How exactly would that be determined?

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21 hours ago, Shiggy said:

 

I would agree as long as your process for determining who is "insane" does not deny any person due process before such a fundamental constitutional right is taken away. 

How exactly would that be determined?

Yeah that's my problem. I've worked in the mental health field for 11 years and I can tell you that I'd probably trust 20%of the clinicians I've met to be able to honestly/accurately assess something this specific with this large of a ramification. Not because anyone is overly stupid, but simply because of the nature of what is being ask. The human mind is very complicated. Additionally, in many states a huge population of people get their mental health from either government agencies, or private entities who contract with government agencies. In a world where most government agencies are run by progressives, I absolutely fear that agenda driven clinicians would make terrible assessments to further their political agenda.

Additionally, I'm not even sure we could keep guns out of their hands even if we WANTED to. So my solution is a heavily armed population that can defend themselves.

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The “fire in a crowded theater” argument is pretty sound, in my opinion.  The right to free speech in the 1st amendment is pretty unequivocal, but there are exceptions that have been created in the law for perfectly valid reasons (slander is another example), and these do not negatively impact free speech in any significant way.  Clearly the right to free speech doesn’t just involve saying whatever words you like, but the specific context and meaning; nevertheless, these restrictions stand, for good reasons.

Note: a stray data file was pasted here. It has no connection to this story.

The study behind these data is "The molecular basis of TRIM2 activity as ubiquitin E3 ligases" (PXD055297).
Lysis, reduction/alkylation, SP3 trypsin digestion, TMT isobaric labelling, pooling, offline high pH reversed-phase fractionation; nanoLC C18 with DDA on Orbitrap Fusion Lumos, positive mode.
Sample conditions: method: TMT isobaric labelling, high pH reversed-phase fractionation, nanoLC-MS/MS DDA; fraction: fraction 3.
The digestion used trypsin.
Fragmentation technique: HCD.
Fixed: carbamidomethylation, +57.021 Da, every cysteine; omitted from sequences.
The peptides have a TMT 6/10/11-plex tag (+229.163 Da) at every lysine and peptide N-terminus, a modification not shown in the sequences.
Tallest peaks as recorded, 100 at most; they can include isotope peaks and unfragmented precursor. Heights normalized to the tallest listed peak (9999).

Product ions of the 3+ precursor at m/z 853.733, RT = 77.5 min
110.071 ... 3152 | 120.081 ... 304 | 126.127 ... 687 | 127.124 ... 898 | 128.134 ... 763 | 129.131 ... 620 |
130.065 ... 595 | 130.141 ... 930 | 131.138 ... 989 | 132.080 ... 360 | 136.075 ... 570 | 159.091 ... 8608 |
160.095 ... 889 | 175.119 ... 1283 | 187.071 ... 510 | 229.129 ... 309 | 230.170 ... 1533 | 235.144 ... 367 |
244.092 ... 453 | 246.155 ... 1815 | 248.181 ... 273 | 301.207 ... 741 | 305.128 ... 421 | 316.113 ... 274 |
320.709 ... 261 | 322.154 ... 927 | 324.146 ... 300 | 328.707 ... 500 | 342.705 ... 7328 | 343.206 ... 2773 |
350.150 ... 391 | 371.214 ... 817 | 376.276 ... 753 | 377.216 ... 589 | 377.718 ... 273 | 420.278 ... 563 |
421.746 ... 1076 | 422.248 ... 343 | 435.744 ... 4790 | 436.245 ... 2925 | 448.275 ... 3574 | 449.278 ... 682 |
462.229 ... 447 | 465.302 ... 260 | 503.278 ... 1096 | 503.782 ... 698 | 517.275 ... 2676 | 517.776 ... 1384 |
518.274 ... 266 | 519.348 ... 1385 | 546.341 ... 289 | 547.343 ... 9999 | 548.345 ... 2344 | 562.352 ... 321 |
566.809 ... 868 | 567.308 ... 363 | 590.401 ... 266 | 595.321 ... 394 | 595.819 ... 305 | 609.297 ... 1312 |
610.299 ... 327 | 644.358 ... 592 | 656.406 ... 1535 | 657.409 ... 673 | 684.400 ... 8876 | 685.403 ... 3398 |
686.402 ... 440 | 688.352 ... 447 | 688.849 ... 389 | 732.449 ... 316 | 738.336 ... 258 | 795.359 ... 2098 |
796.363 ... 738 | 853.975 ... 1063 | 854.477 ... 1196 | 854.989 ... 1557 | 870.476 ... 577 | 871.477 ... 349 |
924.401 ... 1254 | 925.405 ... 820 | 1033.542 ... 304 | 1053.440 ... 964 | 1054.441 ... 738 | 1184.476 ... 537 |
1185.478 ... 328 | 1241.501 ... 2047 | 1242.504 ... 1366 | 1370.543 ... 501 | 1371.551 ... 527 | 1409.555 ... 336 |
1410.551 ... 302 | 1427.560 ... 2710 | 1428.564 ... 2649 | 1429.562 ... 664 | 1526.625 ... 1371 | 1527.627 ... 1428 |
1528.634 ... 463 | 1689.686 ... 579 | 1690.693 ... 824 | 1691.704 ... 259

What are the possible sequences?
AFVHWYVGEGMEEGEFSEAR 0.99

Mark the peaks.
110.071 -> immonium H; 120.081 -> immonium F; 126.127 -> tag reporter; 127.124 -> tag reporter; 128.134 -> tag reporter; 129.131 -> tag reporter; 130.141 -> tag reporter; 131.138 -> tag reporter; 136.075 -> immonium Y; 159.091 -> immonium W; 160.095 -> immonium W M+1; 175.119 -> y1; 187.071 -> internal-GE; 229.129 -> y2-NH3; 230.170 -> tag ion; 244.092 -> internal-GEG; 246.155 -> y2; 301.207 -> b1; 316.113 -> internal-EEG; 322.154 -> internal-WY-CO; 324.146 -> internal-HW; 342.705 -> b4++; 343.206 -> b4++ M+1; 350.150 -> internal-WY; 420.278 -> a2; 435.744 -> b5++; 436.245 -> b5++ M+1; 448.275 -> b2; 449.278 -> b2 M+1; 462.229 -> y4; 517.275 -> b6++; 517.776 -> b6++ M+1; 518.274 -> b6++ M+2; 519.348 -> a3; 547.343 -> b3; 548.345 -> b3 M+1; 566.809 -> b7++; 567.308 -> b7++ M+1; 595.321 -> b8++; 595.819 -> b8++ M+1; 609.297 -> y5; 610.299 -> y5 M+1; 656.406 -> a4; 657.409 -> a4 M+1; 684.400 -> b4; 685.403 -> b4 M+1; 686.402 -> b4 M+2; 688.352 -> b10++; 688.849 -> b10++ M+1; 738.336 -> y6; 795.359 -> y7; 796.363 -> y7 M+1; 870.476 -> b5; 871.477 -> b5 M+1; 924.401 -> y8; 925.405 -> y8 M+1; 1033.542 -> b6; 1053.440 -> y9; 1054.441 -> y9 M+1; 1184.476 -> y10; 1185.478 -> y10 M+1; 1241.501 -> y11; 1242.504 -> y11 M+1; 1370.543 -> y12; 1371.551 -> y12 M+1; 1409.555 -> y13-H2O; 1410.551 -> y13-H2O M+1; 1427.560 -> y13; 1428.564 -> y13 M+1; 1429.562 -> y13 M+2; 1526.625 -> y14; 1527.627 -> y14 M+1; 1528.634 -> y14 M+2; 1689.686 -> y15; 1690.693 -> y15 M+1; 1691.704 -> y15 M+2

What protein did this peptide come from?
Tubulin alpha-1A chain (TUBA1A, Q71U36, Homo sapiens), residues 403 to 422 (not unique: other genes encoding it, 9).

I fully agree with the right of citizens to bear arms, and as the amendment provides, if a state maintains a militia or decides to in the future, they can call up citizens with proper firearm training/experience to join.  (A couple of asides: first, a militia in this context is decidedly not a bunch of survivalist idiots shooting tin cans on the weekend and plotting the overthrow of the “fedrul guvmint”.  In fact, even when organized by the states, Art 1 Sec 8 gives the federal government the right to suppress rebellions (See: U.S. Civil War).  Second, most of the Supreme Court cases dealing with the 2nd amendment actually ruled against conscientious objectors who refused state militia service.  If state militia service were to make a comeback, I would definitely want to see conscientious objectors get more respect.)